Last edited: Oct 30, 2008
  10. AgentFlounder

    AgentFlounder fan of analysis

    While I haven't lived in the wintery north like you, we have had a few blizzards. Not long after I moved up here, I experienced my first and that was in 97. It was a wake up call so I did more to get prepared.

    Any severe snowstorm and I'll be in the Jeep (hopefully) which is usually equipped with goodies for four wheeling. So... there's a shovel on the roof rack, hi lift jack, at least 1 (maybe 2) spare tires. Inside I have CB and 2m, 70cm and 6m mobile radios. I have spare fluids, parts & tools for the Jeep (cuz heaven knows you need 'em with a Jeep!). The Jeep's equipped with an on board air compressor, too.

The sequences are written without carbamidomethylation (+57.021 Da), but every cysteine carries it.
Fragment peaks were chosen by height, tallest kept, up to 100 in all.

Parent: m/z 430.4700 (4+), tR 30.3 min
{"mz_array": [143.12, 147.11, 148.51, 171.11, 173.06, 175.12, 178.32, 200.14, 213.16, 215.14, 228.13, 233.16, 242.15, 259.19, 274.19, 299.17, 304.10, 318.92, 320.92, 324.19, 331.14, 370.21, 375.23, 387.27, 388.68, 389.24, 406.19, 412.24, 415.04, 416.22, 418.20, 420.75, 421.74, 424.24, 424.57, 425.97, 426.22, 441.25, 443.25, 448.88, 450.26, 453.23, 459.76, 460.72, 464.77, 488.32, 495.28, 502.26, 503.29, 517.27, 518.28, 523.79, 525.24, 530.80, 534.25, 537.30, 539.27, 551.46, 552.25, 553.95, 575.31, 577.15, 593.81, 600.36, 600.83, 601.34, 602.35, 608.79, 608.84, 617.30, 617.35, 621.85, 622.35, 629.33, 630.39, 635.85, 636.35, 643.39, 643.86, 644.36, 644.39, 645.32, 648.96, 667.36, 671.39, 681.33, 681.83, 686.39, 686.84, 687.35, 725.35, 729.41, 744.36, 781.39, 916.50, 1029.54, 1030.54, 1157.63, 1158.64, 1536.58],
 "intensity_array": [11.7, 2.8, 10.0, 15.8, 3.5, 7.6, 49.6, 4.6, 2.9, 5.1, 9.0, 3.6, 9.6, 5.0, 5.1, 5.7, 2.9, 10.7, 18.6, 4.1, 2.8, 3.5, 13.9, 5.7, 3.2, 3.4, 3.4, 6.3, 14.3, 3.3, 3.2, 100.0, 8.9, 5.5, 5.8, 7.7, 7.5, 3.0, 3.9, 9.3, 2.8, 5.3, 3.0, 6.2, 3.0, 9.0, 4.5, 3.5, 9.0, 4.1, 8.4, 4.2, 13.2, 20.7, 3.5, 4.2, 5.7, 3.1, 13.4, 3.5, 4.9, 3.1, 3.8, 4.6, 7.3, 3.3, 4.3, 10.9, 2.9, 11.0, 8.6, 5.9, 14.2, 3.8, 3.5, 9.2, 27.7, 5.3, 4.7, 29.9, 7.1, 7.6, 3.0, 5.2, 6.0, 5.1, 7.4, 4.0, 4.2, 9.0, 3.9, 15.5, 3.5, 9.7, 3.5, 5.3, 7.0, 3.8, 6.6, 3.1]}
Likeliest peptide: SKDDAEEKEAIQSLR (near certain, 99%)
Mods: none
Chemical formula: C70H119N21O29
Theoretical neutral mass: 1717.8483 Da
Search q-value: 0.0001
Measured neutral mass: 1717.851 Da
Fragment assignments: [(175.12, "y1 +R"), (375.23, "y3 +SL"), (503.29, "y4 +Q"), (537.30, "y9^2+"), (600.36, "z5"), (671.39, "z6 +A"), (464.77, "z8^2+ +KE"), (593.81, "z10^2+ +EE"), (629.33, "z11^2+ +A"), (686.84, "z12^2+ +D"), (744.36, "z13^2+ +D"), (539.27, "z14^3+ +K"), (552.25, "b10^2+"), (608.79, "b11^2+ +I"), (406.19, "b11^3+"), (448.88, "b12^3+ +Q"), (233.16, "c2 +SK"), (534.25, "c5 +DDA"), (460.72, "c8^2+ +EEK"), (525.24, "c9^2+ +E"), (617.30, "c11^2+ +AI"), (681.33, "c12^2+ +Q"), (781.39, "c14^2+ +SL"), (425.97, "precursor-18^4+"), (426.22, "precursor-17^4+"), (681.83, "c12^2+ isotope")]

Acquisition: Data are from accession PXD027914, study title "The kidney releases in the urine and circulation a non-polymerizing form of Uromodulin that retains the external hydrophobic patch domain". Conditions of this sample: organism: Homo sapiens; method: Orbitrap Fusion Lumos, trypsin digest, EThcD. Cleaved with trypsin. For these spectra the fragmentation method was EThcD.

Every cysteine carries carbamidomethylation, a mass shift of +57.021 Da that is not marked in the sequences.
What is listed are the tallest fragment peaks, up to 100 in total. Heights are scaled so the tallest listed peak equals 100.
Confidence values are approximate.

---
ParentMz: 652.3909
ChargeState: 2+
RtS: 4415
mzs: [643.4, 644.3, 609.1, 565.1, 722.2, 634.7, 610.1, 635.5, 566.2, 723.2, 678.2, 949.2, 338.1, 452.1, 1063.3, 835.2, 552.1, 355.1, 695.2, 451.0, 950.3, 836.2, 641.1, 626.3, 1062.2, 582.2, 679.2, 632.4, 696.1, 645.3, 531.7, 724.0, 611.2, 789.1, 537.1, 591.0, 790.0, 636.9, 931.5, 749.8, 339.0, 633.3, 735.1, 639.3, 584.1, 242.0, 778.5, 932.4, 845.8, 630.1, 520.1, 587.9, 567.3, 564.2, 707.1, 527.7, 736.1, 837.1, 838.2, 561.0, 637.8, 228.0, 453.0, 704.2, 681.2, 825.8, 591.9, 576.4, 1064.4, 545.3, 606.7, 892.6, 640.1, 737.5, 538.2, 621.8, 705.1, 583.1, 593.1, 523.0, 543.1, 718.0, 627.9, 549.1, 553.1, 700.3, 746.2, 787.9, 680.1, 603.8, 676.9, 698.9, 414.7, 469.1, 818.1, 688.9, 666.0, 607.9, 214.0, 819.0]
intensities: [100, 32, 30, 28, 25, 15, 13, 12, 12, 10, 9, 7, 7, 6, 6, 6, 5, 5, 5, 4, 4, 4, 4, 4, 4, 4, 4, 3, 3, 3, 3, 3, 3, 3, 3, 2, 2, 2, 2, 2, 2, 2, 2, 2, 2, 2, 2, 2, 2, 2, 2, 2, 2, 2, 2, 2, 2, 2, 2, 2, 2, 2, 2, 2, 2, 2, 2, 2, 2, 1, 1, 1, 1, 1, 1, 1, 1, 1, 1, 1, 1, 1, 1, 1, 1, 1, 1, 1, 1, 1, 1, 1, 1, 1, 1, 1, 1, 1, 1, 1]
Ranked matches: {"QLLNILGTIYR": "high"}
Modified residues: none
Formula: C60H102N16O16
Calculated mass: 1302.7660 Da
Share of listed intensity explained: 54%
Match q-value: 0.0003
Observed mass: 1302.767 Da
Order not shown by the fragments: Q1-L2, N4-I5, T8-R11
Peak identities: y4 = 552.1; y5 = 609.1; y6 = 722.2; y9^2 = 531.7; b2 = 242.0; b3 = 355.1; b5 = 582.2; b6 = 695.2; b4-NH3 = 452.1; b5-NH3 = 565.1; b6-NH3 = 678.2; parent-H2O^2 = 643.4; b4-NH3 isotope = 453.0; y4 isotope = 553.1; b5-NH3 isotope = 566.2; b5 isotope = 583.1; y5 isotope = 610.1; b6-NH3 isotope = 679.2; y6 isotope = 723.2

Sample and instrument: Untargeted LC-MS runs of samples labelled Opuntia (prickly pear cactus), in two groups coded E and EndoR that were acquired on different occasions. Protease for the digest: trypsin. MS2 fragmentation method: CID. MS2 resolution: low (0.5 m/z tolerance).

I try to keep some milsurp wool blankets in the truck. Right now all I have is a space blanket, a southwestern blanket and a fleece blanket. Not real substantial, frankly. Recovery gear includes a winch and winch kit, gloves, snatch strap, chain, and -- at least last blizzard, a set of Lions Grip traction pads.

    On this latter bit I ran across them in a magazine or something. they did really well during the last major blizzards (3 back to back near Christmas -- 2006 I guess?) They got tore up real easily but only after helping unstick about a half dozen vehicles. I need to get another set.

    I tooled around in all the blizzards so far without chains (rear locker, front ARB locker, and mud tires ...and a shovel... seemed to work). Last blizzard I was a volunteer for FEAT in Denver to give rides to medical personnel and patients. Felt good to be able to used my preparedness to help others. Was also able to shovel/push/pull out a few vehicles during down times.